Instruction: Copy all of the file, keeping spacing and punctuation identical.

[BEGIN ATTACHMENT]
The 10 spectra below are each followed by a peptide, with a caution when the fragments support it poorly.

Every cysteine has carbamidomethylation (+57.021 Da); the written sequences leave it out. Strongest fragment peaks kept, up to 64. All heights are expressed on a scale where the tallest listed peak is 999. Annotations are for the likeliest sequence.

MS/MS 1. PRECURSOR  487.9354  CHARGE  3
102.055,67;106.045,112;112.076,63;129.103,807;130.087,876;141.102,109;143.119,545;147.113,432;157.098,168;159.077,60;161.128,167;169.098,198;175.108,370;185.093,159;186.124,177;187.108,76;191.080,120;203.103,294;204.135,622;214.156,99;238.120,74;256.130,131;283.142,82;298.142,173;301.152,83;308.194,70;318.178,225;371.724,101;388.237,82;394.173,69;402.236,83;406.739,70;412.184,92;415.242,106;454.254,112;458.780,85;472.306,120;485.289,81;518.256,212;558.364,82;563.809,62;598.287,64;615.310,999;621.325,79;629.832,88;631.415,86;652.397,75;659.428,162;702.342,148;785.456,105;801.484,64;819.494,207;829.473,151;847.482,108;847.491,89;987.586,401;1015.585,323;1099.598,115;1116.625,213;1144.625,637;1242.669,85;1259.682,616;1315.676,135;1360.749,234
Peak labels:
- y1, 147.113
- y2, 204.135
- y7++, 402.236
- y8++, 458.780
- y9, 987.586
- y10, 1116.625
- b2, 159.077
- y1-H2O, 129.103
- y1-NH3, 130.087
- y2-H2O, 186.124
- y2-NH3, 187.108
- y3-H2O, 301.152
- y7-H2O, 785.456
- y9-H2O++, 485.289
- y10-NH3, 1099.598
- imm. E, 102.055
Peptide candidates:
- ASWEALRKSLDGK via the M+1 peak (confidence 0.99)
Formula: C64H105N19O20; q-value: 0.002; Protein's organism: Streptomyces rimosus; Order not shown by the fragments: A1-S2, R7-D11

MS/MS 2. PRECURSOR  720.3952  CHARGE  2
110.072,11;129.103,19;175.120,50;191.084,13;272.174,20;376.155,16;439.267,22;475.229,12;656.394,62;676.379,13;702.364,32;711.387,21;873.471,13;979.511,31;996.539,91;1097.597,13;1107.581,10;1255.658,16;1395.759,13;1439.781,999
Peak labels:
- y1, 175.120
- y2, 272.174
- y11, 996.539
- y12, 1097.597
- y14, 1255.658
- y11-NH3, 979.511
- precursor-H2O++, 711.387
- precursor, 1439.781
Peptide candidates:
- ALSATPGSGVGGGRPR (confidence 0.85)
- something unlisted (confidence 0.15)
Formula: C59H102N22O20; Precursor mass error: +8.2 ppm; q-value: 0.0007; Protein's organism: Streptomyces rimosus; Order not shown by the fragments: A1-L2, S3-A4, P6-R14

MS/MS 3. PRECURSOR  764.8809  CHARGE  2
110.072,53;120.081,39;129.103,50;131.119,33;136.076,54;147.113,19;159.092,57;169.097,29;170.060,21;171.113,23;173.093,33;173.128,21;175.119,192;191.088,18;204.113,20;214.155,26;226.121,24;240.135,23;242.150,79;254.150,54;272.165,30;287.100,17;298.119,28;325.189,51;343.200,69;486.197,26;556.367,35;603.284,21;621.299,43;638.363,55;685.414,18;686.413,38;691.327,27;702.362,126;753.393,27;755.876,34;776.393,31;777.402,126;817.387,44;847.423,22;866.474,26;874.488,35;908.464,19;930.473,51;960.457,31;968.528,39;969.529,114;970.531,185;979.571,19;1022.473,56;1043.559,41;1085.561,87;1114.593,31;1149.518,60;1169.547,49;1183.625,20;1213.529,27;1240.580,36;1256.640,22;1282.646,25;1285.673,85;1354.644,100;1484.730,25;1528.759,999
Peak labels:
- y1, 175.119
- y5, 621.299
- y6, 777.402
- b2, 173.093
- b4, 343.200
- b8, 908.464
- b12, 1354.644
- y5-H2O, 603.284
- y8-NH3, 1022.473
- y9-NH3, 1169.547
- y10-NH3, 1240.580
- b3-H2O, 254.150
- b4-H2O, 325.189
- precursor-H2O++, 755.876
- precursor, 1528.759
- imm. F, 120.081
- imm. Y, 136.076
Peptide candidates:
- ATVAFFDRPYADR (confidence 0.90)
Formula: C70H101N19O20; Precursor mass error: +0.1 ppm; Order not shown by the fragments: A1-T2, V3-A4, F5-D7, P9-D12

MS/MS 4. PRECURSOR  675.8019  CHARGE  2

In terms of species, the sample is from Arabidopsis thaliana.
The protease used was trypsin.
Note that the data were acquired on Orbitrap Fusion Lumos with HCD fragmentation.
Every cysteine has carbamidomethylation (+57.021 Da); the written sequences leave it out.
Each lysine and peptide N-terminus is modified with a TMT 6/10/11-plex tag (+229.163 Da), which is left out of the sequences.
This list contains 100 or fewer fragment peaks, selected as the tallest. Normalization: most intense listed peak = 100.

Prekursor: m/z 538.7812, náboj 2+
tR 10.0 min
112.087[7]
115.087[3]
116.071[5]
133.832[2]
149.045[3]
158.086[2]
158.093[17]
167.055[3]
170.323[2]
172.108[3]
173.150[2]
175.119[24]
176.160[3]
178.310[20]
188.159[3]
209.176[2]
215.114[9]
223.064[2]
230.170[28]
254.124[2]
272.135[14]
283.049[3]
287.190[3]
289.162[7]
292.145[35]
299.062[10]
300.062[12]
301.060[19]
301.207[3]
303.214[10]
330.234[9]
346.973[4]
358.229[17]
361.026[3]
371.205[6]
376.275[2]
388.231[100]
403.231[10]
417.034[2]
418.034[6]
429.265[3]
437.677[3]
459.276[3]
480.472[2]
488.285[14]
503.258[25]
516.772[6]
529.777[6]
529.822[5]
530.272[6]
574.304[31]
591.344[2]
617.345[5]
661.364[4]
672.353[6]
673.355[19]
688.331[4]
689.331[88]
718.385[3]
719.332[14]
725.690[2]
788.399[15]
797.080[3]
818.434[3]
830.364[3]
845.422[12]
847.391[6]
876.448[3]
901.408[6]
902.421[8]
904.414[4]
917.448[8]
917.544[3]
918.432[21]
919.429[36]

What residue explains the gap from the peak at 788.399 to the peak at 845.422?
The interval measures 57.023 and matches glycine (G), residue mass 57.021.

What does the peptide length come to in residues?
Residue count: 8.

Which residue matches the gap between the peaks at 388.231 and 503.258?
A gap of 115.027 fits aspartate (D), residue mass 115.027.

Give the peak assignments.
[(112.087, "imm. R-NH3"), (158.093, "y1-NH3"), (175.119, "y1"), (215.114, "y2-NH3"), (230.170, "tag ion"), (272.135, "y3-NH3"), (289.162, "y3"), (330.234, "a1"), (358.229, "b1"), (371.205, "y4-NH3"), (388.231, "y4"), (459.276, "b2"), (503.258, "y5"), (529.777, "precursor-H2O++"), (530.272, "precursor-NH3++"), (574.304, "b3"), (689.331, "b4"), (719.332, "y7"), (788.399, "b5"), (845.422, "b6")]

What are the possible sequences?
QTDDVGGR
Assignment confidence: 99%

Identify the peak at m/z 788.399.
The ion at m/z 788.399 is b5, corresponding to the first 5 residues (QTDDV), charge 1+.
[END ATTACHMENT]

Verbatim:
The 10 spectra below are each followed by a peptide, with a caution when the fragments support it poorly.

Every cysteine has carbamidomethylation (+57.021 Da); the written sequences leave it out. Strongest fragment peaks kept, up to 64. All heights are expressed on a scale where the tallest listed peak is 999. Annotations are for the likeliest sequence.

MS/MS 1. PRECURSOR  487.9354  CHARGE  3
102.055,67;106.045,112;112.076,63;129.103,807;130.087,876;141.102,109;143.119,545;147.113,432;157.098,168;159.077,60;161.128,167;169.098,198;175.108,370;185.093,159;186.124,177;187.108,76;191.080,120;203.103,294;204.135,622;214.156,99;238.120,74;256.130,131;283.142,82;298.142,173;301.152,83;308.194,70;318.178,225;371.724,101;388.237,82;394.173,69;402.236,83;406.739,70;412.184,92;415.242,106;454.254,112;458.780,85;472.306,120;485.289,81;518.256,212;558.364,82;563.809,62;598.287,64;615.310,999;621.325,79;629.832,88;631.415,86;652.397,75;659.428,162;702.342,148;785.456,105;801.484,64;819.494,207;829.473,151;847.482,108;847.491,89;987.586,401;1015.585,323;1099.598,115;1116.625,213;1144.625,637;1242.669,85;1259.682,616;1315.676,135;1360.749,234
Peak labels:
- y1, 147.113
- y2, 204.135
- y7++, 402.236
- y8++, 458.780
- y9, 987.586
- y10, 1116.625
- b2, 159.077
- y1-H2O, 129.103
- y1-NH3, 130.087
- y2-H2O, 186.124
- y2-NH3, 187.108
- y3-H2O, 301.152
- y7-H2O, 785.456
- y9-H2O++, 485.289
- y10-NH3, 1099.598
- imm. E, 102.055
Peptide candidates:
- ASWEALRKSLDGK via the M+1 peak (confidence 0.99)
Formula: C64H105N19O20; q-value: 0.002; Protein's organism: Streptomyces rimosus; Order not shown by the fragments: A1-S2, R7-D11

MS/MS 2. PRECURSOR  720.3952  CHARGE  2
110.072,11;129.103,19;175.120,50;191.084,13;272.174,20;376.155,16;439.267,22;475.229,12;656.394,62;676.379,13;702.364,32;711.387,21;873.471,13;979.511,31;996.539,91;1097.597,13;1107.581,10;1255.658,16;1395.759,13;1439.781,999
Peak labels:
- y1, 175.120
- y2, 272.174
- y11, 996.539
- y12, 1097.597
- y14, 1255.658
- y11-NH3, 979.511
- precursor-H2O++, 711.387
- precursor, 1439.781
Peptide candidates:
- ALSATPGSGVGGGRPR (confidence 0.85)
- something unlisted (confidence 0.15)
Formula: C59H102N22O20; Precursor mass error: +8.2 ppm; q-value: 0.0007; Protein's organism: Streptomyces rimosus; Order not shown by the fragments: A1-L2, S3-A4, P6-R14

MS/MS 3. PRECURSOR  764.8809  CHARGE  2
110.072,53;120.081,39;129.103,50;131.119,33;136.076,54;147.113,19;159.092,57;169.097,29;170.060,21;171.113,23;173.093,33;173.128,21;175.119,192;191.088,18;204.113,20;214.155,26;226.121,24;240.135,23;242.150,79;254.150,54;272.165,30;287.100,17;298.119,28;325.189,51;343.200,69;486.197,26;556.367,35;603.284,21;621.299,43;638.363,55;685.414,18;686.413,38;691.327,27;702.362,126;753.393,27;755.876,34;776.393,31;777.402,126;817.387,44;847.423,22;866.474,26;874.488,35;908.464,19;930.473,51;960.457,31;968.528,39;969.529,114;970.531,185;979.571,19;1022.473,56;1043.559,41;1085.561,87;1114.593,31;1149.518,60;1169.547,49;1183.625,20;1213.529,27;1240.580,36;1256.640,22;1282.646,25;1285.673,85;1354.644,100;1484.730,25;1528.759,999
Peak labels:
- y1, 175.119
- y5, 621.299
- y6, 777.402
- b2, 173.093
- b4, 343.200
- b8, 908.464
- b12, 1354.644
- y5-H2O, 603.284
- y8-NH3, 1022.473
- y9-NH3, 1169.547
- y10-NH3, 1240.580
- b3-H2O, 254.150
- b4-H2O, 325.189
- precursor-H2O++, 755.876
- precursor, 1528.759
- imm. F, 120.081
- imm. Y, 136.076
Peptide candidates:
- ATVAFFDRPYADR (confidence 0.90)
Formula: C70H101N19O20; Precursor mass error: +0.1 ppm; Order not shown by the fragments: A1-T2, V3-A4, F5-D7, P9-D12

MS/MS 4. PRECURSOR  675.8019  CHARGE  2

In terms of species, the sample is from Arabidopsis thaliana.
The protease used was trypsin.
Note that the data were acquired on Orbitrap Fusion Lumos with HCD fragmentation.
Every cysteine has carbamidomethylation (+57.021 Da); the written sequences leave it out.
Each lysine and peptide N-terminus is modified with a TMT 6/10/11-plex tag (+229.163 Da), which is left out of the sequences.
This list contains 100 or fewer fragment peaks, selected as the tallest. Normalization: most intense listed peak = 100.

Prekursor: m/z 538.7812, náboj 2+
tR 10.0 min
112.087[7]
115.087[3]
116.071[5]
133.832[2]
149.045[3]
158.086[2]
158.093[17]
167.055[3]
170.323[2]
172.108[3]
173.150[2]
175.119[24]
176.160[3]
178.310[20]
188.159[3]
209.176[2]
215.114[9]
223.064[2]
230.170[28]
254.124[2]
272.135[14]
283.049[3]
287.190[3]
289.162[7]
292.145[35]
299.062[10]
300.062[12]
301.060[19]
301.207[3]
303.214[10]
330.234[9]
346.973[4]
358.229[17]
361.026[3]
371.205[6]
376.275[2]
388.231[100]
403.231[10]
417.034[2]
418.034[6]
429.265[3]
437.677[3]
459.276[3]
480.472[2]
488.285[14]
503.258[25]
516.772[6]
529.777[6]
529.822[5]
530.272[6]
574.304[31]
591.344[2]
617.345[5]
661.364[4]
672.353[6]
673.355[19]
688.331[4]
689.331[88]
718.385[3]
719.332[14]
725.690[2]
788.399[15]
797.080[3]
818.434[3]
830.364[3]
845.422[12]
847.391[6]
876.448[3]
901.408[6]
902.421[8]
904.414[4]
917.448[8]
917.544[3]
918.432[21]
919.429[36]

What residue explains the gap from the peak at 788.399 to the peak at 845.422?
The interval measures 57.023 and matches glycine (G), residue mass 57.021.

What does the peptide length come to in residues?
Residue count: 8.

Which residue matches the gap between the peaks at 388.231 and 503.258?
A gap of 115.027 fits aspartate (D), residue mass 115.027.

Give the peak assignments.
[(112.087, "imm. R-NH3"), (158.093, "y1-NH3"), (175.119, "y1"), (215.114, "y2-NH3"), (230.170, "tag ion"), (272.135, "y3-NH3"), (289.162, "y3"), (330.234, "a1"), (358.229, "b1"), (371.205, "y4-NH3"), (388.231, "y4"), (459.276, "b2"), (503.258, "y5"), (529.777, "precursor-H2O++"), (530.272, "precursor-NH3++"), (574.304, "b3"), (689.331, "b4"), (719.332, "y7"), (788.399, "b5"), (845.422, "b6")]

What are the possible sequences?
QTDDVGGR
Assignment confidence: 99%

Identify the peak at m/z 788.399.
The ion at m/z 788.399 is b5, corresponding to the first 5 residues (QTDDV), charge 1+.